I had an interesting conversation the other day. It started by me mentioning that if you want to see something then you will see it. I meant this in regard to the law at first. I said that the business of law is to find crime. As a result, it can turn anything into a crime and it can make any issue a legal issue. It can see it in anything. I pointed out that there are many occupations out there that has the business to see certain things. As a result, they begin to see them in everything. The law finds crime, police find criminals, the military see’s threats, etc. Oftentimes, these are all in there own minds and don’t exist in actuality. As a result of this point of view an illusion is created that does not, in fact, really exist. It only appears to exist.
Accordingly, if someone wants to see the bad in life they will see it. Everywhere they will turn there will be something bad. In the same way, if all a person wants to see is good then that is what they will see, everywhere they turn. These are just flipsides of the same point of view.
All these perspectives are variations of naiveness, I think. There is a limited scope of vision in things. There is also show a lack of getting the ‘complete picture’. But, more importantly, it shows an intentional narrowing, of deliberately looking for something at the expense of everything else.
In reality, we are all naive in life. There’s no way we can totally get the ‘complete picture’. This means that naiveness is typical with the human condition.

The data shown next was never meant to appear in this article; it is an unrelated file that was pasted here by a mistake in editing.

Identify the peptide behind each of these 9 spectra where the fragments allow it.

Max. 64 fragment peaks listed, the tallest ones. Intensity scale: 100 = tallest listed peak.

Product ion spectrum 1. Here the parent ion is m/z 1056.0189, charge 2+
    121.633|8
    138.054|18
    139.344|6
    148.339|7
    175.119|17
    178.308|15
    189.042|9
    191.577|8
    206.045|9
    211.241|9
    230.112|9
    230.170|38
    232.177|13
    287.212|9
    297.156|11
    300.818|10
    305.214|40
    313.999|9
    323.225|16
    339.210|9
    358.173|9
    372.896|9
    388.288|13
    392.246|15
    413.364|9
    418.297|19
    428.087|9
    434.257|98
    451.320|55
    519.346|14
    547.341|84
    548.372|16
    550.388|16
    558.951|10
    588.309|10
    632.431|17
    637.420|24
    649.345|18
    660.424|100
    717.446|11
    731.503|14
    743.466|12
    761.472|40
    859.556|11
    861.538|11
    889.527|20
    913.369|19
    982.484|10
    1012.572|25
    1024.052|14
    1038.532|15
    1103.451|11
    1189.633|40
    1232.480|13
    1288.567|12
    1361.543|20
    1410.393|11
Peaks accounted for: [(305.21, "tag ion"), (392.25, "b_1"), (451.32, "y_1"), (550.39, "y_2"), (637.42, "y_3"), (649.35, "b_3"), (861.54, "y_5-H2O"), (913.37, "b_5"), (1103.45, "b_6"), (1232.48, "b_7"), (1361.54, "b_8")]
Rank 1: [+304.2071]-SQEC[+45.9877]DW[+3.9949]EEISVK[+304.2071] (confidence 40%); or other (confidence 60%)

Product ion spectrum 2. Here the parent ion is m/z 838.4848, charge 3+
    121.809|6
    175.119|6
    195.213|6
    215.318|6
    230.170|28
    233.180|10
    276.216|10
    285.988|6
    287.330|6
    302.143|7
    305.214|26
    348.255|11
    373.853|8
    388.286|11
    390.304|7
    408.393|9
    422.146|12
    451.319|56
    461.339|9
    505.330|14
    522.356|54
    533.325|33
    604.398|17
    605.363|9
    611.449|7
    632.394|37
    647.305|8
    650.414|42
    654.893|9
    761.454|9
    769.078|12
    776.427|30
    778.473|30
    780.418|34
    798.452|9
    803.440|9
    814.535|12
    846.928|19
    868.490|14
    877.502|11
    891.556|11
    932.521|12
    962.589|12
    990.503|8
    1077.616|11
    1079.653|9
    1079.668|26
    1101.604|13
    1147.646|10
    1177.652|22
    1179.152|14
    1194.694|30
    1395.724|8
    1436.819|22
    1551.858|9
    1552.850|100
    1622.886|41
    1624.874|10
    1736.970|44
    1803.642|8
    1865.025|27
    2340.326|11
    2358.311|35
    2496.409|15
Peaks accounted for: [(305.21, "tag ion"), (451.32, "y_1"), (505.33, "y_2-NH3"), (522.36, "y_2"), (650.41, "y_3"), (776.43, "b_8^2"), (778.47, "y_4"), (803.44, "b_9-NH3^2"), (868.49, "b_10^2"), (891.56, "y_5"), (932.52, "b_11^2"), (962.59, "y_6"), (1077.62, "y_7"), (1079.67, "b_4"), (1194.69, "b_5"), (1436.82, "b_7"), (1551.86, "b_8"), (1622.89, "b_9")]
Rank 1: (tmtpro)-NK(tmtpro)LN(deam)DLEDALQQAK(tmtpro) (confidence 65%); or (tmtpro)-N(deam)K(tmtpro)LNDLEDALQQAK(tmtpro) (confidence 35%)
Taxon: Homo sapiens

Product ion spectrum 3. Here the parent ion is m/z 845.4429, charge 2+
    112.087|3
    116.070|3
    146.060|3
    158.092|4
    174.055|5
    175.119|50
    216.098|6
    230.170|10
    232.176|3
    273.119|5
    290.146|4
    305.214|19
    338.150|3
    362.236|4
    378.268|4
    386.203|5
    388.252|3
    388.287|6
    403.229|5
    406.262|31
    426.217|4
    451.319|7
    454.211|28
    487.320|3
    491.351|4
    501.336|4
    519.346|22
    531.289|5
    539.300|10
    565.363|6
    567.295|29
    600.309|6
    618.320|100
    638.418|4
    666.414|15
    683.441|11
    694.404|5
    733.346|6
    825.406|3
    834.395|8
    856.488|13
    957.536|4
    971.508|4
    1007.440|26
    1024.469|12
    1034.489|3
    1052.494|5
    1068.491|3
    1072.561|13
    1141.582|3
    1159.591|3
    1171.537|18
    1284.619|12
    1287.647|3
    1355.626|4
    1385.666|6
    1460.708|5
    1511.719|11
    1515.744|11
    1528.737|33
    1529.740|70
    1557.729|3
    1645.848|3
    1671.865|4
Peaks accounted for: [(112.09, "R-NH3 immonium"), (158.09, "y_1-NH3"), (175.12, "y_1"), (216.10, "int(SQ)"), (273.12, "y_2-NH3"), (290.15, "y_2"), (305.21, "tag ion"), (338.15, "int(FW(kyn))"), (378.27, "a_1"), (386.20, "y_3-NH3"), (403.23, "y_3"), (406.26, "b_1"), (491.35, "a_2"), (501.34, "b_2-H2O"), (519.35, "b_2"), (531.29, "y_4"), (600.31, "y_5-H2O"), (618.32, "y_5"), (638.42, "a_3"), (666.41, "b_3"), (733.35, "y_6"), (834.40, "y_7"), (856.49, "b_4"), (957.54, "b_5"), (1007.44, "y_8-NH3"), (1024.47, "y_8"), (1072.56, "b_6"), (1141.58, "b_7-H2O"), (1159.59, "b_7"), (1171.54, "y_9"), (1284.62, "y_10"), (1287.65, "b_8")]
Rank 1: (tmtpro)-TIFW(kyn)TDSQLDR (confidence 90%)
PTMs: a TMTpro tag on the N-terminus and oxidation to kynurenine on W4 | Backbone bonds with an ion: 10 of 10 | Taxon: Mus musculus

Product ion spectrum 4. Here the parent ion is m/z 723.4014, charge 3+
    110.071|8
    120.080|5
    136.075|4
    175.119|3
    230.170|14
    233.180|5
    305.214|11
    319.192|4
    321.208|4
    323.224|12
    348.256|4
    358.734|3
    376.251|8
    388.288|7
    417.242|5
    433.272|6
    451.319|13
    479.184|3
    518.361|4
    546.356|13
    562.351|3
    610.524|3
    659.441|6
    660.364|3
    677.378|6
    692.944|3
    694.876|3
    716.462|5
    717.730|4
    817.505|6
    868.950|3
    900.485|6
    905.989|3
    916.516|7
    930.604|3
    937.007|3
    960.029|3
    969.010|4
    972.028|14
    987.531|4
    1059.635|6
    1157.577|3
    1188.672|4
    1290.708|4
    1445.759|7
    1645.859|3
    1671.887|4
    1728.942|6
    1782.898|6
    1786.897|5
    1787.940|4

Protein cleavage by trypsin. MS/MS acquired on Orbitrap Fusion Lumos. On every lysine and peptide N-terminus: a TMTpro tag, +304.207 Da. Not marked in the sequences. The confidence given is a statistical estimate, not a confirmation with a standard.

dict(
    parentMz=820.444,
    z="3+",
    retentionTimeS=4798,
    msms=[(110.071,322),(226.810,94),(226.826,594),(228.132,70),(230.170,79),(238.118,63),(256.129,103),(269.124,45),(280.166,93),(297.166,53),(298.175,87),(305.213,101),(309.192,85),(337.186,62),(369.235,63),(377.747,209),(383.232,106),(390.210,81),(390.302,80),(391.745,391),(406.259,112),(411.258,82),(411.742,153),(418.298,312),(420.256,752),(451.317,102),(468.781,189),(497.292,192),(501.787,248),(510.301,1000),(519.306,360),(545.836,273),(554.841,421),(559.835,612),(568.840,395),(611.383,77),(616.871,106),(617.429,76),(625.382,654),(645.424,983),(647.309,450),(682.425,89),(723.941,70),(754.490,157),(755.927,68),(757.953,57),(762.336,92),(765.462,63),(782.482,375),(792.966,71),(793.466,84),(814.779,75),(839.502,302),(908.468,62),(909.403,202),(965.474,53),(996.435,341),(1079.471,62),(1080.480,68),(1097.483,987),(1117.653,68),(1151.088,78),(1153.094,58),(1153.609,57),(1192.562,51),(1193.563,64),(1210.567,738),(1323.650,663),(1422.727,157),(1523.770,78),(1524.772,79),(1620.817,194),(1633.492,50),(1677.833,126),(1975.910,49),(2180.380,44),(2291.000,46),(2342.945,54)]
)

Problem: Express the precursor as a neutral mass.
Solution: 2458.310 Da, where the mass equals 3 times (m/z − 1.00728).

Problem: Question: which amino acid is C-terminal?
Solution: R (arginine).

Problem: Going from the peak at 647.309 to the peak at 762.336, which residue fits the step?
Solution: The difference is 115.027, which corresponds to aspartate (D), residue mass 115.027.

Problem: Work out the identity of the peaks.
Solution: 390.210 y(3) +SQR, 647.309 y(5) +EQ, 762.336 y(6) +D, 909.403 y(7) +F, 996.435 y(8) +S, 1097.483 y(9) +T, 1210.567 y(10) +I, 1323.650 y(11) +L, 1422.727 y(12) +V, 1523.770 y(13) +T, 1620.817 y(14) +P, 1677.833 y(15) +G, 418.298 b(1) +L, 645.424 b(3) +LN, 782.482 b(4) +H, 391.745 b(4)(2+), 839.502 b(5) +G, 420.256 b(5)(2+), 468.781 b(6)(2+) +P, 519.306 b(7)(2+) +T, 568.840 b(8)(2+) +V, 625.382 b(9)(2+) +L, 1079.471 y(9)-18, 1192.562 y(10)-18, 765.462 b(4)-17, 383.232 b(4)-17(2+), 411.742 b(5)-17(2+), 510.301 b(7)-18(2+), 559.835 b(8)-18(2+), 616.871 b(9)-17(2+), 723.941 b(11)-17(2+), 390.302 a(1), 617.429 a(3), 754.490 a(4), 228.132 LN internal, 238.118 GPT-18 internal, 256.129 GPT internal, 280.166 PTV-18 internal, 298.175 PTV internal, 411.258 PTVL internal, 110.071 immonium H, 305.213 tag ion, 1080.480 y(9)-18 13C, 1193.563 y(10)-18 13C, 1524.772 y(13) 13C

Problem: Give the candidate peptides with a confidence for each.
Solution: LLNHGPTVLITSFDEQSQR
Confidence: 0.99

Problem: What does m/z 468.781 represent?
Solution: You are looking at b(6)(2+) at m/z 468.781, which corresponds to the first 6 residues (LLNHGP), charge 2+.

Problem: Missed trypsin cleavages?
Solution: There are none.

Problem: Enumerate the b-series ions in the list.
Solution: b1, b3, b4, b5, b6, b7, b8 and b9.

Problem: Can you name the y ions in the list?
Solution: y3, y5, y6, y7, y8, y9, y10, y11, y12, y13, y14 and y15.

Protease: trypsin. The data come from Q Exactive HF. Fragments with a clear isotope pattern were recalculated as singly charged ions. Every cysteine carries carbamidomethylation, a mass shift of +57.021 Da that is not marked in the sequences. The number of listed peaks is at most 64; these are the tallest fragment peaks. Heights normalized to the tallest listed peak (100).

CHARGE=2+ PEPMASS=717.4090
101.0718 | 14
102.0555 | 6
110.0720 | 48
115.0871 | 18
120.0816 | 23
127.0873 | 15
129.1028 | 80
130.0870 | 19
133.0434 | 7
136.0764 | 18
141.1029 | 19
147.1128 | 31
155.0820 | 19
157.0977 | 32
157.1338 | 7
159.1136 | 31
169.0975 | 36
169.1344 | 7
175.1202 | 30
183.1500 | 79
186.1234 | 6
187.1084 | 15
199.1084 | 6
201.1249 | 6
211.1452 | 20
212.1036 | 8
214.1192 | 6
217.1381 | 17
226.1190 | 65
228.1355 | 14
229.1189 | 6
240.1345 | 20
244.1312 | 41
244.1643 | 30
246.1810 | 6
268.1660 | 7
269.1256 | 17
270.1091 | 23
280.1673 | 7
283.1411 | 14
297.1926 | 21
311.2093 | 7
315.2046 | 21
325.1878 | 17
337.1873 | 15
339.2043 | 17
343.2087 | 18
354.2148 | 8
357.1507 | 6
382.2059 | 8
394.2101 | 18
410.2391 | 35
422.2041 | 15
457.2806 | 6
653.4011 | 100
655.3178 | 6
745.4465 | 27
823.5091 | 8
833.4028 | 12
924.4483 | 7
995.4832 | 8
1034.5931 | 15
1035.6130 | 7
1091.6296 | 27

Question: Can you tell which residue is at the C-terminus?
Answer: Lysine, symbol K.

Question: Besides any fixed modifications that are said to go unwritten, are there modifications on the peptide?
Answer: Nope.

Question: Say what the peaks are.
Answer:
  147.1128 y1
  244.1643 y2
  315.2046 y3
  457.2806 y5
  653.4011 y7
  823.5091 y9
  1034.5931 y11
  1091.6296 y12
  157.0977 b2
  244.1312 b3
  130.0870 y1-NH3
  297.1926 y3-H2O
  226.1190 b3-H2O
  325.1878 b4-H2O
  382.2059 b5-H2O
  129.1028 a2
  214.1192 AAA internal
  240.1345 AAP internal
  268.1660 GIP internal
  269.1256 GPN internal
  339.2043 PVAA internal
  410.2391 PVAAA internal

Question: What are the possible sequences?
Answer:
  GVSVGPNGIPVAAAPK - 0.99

What does this mean? We need to respect it. It’s not as bad as its normally portrayed. When we speak of being naive its usually a result of the bad aspects of it. But being naive isn’t all bad. There can be great strengths with it. Being naive makes life manageable and focused, I think. It helps us so we don’t get overwelmed by life. It also makes us so we don’t worry or concern ourselves about unnecessary things. In this way, it decreases stress.
But, at the same time, being naive can make us very narrow minded and shallow. In fact, it can make us sort of ‘dumb’ in life as we are unable to ‘grasp’ a lot of things in life. It can give us limited scope in life and make us look at things in a biased way. Bias, in a way, is often nothing but a naiveness. Being naive can make it so we don’t look at or accept certain things. As a result, it can make us sort of stubborn.
The question, then, is not that we are naive (as we all are) but the way in which we are naive. We need to be naive about the right things for the right reasons. This is just a variation of saying that we need to know the right things for the right reasons. Either way, it shows that there is an ‘intelligence’ in knowing what to know and not know (naiveness). Often, this is a question of emphasis, what you emphasize and don’t emphasize. In the end, what you choose to know and don’t know often reflects what you deem important in life. It reflects how you view life.
People tend to live to different standards. What one person deems important is not necessarily what another deems important, which can make that person appear ‘naive’. This shows that the perception of what consistutes ‘naiveness’ is dependent on what you deem important in life. It shows that it is definately true that what a person views as important knowledge and non important knowledge is very subjective and dependent on life views.